City monument moving to new spot in smallest Columbus park

A monument that features the faces of Columbus’ founder and the man after which Bartholomew County is named is moving to a new location — slightly.

In the process, the smallest park in Columbus, at only one-tenth of an acre, will undergo big renovations just in time for next year’s Indiana bicentennial.

The Tipton-Bartholomew monument was dedicated in the fall of 1962 in honor of Gen. Joseph Bartholomew and Gen. John Tipton, and is located near Third and Lindsey streets.

However, the monument isn’t leaving the property, city spokesman Mike Nolting said.

The Columbus Parks Board voted to level out what is left of a mound once called “Tipton Knoll.” The mound is currently too close to both an active railroad track and streets, which has raised concerns about the visibility of those walking, running, bicycling or playing in the tiny park, Nolting said. After half of the grading work is completed, the monument will be moved closer to the street corner, he added.

The monument was recently crated for protection during the process.

Following the move, workers will reseed the land, do additional landscaping and erect a fence that will be appropriate for the setting, Nolting said.

When the proposal was first brought up for consideration, some members of the Columbus Parks Board were concerned that state laws that forbid altering a historic site might be broken.

But in a written statement, Bartholomew County Historian Harry McCawley assured the board that while the monument commemorates history, it is not of any legally-recognized historical significance in itself, Nolting said.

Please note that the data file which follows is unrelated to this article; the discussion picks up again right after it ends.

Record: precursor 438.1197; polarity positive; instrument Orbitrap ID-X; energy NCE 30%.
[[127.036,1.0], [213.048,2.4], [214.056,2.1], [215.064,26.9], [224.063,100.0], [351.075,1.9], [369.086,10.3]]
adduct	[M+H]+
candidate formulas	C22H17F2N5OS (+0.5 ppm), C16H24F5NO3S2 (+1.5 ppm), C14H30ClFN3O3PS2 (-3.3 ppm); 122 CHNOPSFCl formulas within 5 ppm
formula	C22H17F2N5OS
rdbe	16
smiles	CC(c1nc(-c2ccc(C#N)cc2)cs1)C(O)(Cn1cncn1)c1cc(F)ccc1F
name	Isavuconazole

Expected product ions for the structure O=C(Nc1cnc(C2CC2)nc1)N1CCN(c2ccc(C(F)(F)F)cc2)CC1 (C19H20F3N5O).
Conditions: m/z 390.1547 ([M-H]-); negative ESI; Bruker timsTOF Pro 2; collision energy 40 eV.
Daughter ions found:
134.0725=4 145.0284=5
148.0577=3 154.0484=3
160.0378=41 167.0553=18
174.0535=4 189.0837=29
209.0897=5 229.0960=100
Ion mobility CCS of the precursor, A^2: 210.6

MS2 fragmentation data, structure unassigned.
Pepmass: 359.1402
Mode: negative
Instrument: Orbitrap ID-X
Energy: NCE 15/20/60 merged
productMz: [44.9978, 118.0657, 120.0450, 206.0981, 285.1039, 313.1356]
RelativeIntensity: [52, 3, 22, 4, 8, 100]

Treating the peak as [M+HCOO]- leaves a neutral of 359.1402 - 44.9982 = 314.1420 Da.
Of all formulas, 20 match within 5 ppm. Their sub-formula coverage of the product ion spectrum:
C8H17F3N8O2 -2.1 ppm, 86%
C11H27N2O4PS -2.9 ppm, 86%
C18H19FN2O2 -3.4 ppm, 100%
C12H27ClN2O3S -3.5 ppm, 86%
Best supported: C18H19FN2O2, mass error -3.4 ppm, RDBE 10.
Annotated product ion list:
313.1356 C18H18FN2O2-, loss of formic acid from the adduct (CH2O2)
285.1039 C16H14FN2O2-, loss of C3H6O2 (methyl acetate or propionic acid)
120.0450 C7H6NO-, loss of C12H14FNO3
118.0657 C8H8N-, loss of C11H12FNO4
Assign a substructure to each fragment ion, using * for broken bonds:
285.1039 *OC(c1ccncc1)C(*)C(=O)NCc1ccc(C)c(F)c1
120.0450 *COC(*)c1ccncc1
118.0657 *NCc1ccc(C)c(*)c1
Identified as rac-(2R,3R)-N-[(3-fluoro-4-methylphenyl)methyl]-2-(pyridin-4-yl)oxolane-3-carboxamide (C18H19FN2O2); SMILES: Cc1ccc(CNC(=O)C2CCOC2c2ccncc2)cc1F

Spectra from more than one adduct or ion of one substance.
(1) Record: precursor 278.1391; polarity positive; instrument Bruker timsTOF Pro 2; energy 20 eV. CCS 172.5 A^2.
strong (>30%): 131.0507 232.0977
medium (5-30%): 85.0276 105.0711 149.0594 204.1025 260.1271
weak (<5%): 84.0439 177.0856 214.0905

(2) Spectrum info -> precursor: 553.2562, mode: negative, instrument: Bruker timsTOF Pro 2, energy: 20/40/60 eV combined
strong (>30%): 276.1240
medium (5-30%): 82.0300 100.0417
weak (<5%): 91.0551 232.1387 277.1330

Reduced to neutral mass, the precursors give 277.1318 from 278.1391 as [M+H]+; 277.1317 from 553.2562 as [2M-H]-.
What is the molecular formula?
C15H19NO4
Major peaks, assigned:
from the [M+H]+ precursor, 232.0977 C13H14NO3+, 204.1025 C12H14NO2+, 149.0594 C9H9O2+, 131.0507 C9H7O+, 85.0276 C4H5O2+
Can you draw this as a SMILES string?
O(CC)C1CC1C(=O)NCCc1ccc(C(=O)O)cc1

Taxpayers won’t be asked to foot the bill for the work near Third and Lindsey streets, Nolting said. The bill is being picked up by Moravec Realty LLC and developer Tony Moravec, who purchased the nearby Pump House, located along East Fork White River, from the city for $285,000 in July, Nolting said.

Moravec, who plans to turn the former Senior Center building into an Upland Brewing Co. pub, has stated he wants to improve public visibility of both his future business and the monument, Nolting said.

The Tipton-Bartholomew monument made headlines in July 2014 after the bronze plaque on it was reported stolen.

It was bolted to the limestone and would have required at least two people to lift it, Columbus Parks director Mark Jones said. The plaque, valued at about $10,000, was not insured and has not been recovered, he added.

However, a new plaque that will be identical to the one stolen last year will be created and attached to the monument, Nolting said.

About the monument

What: Tipton-Bartholomew Monument

Where: Near Third and Lindsey streets, Columbus

Dedicated: 1962, in honor of Gen. John Tipton, who founded Columbus, and Gen. Joseph Bartholomew, after whom Bartholomew County is named.

About the men: Tipton (1786 – 1839) was a U.S. Senator who became a war hero after the Battle of Tippecanoe near Lafayette in 1811. Locally, he is best remembered for providing the first 30 acres of land to create what is now Columbus, although it was first named Tiptonia. Joseph Bartholomew (1766 – 1840) was a general in the Indiana Militia and served in numerous military conflicts, including the Battle of Tippecanoe. He also worked as a farmer, hunter, trapper, self-taught surveyor and member of the Indiana Legislature.

Type of stone: Indiana limestone

Weight: Six tons

Size: 4 feet wide and 3 feet tall

Author photo
Mark Webber is a reporter for The Republic. He can be reached at mwebber@therepublic.com or 812-379-5636.